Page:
What is the issue?
Consumers have been warned to avoid eating ready-to-eat food prepared at FoodWorks Yarram between 25 April 2016 and 9 June 2016. This food may be contaminated with hepatitis A virus and should be discarded.
Consumers should also discard any fresh fruit and vegetables bought from FoodWorks Yarram during the same period.
Who is at risk?
Anyone who has consumed ready-to-eat produce purchased from FoodWorks Yarram that was purchased between 27 April 2016 and 9 June 2016. Examples include: meats purchased from the delicatessen, fruit and vegetables that are not peeled or cooked and pre prepared salads.
Symptoms and transmission
Hepatitis A virus infection can take between 15 to 50 days to develop following exposure to the virus.
Hepatitis A virus infection is uncommon, and normally associated with travel to countries affected by endemic hepatitis A. Hepatitis A is spread when traces of faecal matter containing the virus contaminate hands, objects, water or food and are then taken in by mouth.
Illness due to hepatitis A typically causes acute fever, malaise, anorexia, nausea and abdominal discomfort. This can be followed a few days later by dark urine and jaundice. Symptoms usually last several weeks although convalescence may sometimes be prolonged. Severe illness may occasionally occur particularly when hepatitis A infection complicates pre-existing liver disease. Infants and young children infected with hepatitis A virus may have a mild illness with few or no symptoms, with jaundice often being absent.
- The identified food products should not be consumed, and should be discarded.
- Fresh fruit and vegetables purchased during the identified period should also be discarded.
- Individuals who have consumed these products during the period of concern and are well do not require testing or vaccination. The department may recommend vaccination for close contacts of a confirmed case of hepatitis A virus infection or if there is a routine indication for hepatitis A vaccine, which are:
- Travellers (≥1 year of age) to hepatitis A endemic areas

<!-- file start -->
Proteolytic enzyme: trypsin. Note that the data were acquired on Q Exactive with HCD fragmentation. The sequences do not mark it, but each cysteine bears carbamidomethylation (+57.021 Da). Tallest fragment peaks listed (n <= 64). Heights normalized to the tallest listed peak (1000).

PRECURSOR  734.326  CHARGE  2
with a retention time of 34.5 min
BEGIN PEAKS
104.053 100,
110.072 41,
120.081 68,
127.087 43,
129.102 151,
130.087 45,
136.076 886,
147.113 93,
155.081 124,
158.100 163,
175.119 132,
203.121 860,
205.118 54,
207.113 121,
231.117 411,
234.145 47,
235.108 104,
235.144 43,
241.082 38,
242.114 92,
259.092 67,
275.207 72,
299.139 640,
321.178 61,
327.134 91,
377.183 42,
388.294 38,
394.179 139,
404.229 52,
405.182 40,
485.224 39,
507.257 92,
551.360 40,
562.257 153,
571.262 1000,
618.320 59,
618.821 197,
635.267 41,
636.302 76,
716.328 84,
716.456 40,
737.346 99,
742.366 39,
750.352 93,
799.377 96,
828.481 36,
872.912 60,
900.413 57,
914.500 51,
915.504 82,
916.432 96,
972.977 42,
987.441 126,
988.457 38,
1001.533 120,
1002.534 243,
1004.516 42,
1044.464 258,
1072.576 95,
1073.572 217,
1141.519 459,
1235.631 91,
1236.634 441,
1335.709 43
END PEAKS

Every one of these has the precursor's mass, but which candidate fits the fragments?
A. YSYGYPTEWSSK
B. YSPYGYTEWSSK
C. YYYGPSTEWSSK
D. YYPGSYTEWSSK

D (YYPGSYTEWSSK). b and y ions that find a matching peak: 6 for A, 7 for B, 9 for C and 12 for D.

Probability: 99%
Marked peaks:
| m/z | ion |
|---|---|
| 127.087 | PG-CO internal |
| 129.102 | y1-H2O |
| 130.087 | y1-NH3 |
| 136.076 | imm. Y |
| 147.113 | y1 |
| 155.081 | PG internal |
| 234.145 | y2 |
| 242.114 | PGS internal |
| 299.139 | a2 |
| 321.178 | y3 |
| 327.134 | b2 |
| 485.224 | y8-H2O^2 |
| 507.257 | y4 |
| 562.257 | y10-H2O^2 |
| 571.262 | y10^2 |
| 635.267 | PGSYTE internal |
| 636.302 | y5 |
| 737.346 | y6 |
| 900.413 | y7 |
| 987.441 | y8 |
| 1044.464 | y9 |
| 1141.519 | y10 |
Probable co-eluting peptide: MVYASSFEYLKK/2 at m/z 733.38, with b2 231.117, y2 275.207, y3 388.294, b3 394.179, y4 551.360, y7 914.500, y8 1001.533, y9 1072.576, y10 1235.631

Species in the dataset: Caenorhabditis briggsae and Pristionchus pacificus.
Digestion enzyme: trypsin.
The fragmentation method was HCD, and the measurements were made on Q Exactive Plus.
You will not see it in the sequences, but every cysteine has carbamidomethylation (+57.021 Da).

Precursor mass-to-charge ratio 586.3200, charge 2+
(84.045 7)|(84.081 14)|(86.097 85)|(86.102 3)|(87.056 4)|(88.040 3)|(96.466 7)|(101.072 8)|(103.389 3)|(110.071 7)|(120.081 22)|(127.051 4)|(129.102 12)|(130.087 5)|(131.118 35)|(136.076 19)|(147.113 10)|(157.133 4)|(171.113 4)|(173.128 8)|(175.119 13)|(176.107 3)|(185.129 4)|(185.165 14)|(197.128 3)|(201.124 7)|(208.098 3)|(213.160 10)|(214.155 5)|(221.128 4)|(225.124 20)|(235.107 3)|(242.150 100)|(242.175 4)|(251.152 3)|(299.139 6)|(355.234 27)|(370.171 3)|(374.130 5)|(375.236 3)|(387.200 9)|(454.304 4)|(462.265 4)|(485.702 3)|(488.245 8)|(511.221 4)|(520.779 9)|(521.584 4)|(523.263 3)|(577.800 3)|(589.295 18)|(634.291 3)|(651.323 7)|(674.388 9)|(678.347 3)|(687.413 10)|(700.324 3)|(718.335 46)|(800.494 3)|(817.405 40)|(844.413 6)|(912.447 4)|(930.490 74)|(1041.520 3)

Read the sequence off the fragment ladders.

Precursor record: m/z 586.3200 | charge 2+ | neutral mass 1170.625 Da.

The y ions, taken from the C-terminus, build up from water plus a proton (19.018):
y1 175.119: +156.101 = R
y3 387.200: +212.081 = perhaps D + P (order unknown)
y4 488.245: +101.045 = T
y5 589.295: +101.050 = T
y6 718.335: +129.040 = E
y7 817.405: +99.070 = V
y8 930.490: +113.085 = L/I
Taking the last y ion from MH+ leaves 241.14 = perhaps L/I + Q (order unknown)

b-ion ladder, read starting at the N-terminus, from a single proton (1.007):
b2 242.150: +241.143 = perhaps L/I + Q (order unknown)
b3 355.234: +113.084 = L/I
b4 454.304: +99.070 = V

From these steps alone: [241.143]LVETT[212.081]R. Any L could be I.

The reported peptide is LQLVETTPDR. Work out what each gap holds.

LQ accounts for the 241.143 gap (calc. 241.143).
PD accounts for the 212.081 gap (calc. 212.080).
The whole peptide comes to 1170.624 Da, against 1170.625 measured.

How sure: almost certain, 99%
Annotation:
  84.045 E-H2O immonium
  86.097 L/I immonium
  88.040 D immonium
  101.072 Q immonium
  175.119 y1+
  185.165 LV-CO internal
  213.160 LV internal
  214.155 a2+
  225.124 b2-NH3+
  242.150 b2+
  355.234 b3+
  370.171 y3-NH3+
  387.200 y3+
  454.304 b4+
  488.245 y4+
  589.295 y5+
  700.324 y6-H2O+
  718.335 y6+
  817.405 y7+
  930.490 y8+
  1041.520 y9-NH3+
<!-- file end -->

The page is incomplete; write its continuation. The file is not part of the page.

- Persons with chronic liver disease, liver solid organ transplant recipients and/or those chronically infected with either hepatitis B or hepatitis C viruses
- Persons whose occupation puts them at increased risk of acquiring hepatitis A
- Persons whose lifestyle puts them at increased risk of acquiring hepatitis A, including persons who engage in anal intercourse, men who have sex with men, persons who inject drugs (including inmates of correctional facilities) and sex industry workers
- Persons with developmental disabilities
- Aboriginal and Torres Strait Islander children residing in the Northern Territory, Queensland, South Australia and Western Australia.
- Take a serum blood tube for hepatitis A total antibody and hepatitis A IgM antibody in patients who have symptoms compatible with hepatitis A virus infection in the 15--50 days after consumption of the identified foods. Compatible symptoms are two or more of fever, malaise, abdominal discomfort, loss of appetite and nausea.
- Only take blood for liver function tests and hepatitis A virus PCR testing if there is hepatitis A serology consistent with acute infection OR clinical evidence of hepatitis, such as jaundice. The cost of PCR will be borne by the patient unless these criteria are met.
The Blue Book - Hepatitis A
Australian Government Department of Health - Information for GPs on hepatitis and frozen berry products recall
Hepatitis A information at the Better Health Channel
Members of the public who are unwell should consult their GP or call NURSE-ON-CALL on 1300 60 60 24.
Health Professionals can call Department of Health and Human Services, Communicable Disease and Prevention Control on 1300 651 160.